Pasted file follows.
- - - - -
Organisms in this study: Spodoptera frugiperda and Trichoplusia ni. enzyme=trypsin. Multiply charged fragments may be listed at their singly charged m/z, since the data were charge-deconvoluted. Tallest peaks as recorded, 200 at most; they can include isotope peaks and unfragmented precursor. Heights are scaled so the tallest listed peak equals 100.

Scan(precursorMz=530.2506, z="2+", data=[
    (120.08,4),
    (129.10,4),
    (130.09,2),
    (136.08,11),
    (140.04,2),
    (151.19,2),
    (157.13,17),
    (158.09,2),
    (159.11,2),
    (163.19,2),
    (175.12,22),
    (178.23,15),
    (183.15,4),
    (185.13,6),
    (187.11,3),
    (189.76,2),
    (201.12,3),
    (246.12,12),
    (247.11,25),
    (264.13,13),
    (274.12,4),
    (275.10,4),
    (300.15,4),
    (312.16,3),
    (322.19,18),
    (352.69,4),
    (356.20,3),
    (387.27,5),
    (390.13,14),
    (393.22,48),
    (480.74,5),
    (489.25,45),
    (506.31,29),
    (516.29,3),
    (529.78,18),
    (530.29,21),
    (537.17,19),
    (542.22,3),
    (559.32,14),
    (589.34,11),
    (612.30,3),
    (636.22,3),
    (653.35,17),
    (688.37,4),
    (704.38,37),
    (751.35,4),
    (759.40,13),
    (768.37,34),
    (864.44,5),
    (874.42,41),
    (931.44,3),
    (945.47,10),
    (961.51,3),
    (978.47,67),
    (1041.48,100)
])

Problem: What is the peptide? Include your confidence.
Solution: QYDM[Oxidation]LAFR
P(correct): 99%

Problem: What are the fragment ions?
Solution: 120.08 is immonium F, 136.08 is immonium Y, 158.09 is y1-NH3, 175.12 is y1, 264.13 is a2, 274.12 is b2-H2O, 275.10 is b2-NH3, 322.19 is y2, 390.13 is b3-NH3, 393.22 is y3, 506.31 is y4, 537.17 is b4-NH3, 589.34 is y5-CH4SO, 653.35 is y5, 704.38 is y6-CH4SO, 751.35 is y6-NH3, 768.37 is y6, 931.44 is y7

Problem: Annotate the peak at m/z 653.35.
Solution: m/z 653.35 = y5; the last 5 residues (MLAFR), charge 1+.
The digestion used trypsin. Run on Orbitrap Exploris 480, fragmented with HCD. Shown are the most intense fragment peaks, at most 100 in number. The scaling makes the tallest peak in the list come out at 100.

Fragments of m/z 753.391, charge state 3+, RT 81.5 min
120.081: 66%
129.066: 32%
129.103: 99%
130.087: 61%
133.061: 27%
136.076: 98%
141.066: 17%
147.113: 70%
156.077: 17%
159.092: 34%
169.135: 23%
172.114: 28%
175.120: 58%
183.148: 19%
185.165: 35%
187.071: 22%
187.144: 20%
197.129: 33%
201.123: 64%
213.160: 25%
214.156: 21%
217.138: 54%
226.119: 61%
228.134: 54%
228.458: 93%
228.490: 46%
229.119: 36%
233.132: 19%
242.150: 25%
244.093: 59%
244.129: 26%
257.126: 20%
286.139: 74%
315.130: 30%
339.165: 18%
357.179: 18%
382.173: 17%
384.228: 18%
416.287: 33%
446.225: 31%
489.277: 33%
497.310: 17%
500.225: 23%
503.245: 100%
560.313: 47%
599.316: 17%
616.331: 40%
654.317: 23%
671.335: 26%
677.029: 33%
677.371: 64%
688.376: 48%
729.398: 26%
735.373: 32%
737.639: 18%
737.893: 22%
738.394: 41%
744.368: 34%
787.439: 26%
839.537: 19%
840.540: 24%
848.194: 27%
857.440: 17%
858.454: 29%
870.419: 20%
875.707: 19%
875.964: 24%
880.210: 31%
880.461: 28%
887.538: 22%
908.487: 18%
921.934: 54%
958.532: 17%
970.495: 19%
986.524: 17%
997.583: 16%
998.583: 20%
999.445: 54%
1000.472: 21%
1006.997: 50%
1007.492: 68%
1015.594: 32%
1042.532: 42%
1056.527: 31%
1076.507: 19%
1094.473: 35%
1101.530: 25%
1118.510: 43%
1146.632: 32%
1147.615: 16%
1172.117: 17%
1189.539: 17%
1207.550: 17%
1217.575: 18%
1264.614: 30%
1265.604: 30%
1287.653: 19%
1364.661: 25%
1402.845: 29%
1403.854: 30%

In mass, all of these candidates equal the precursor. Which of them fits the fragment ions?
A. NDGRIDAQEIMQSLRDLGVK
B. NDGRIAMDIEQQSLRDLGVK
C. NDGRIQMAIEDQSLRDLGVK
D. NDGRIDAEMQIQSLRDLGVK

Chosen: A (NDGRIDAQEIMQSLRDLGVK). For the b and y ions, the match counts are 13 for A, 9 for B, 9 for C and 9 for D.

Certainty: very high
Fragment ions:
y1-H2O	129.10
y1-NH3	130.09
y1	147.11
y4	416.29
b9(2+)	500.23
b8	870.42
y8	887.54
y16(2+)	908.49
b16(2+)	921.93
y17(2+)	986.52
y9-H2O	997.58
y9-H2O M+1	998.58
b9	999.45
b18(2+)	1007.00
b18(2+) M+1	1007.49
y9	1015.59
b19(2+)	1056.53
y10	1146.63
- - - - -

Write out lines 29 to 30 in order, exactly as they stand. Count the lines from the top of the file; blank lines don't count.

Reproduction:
    (356.20,3),
    (387.27,5),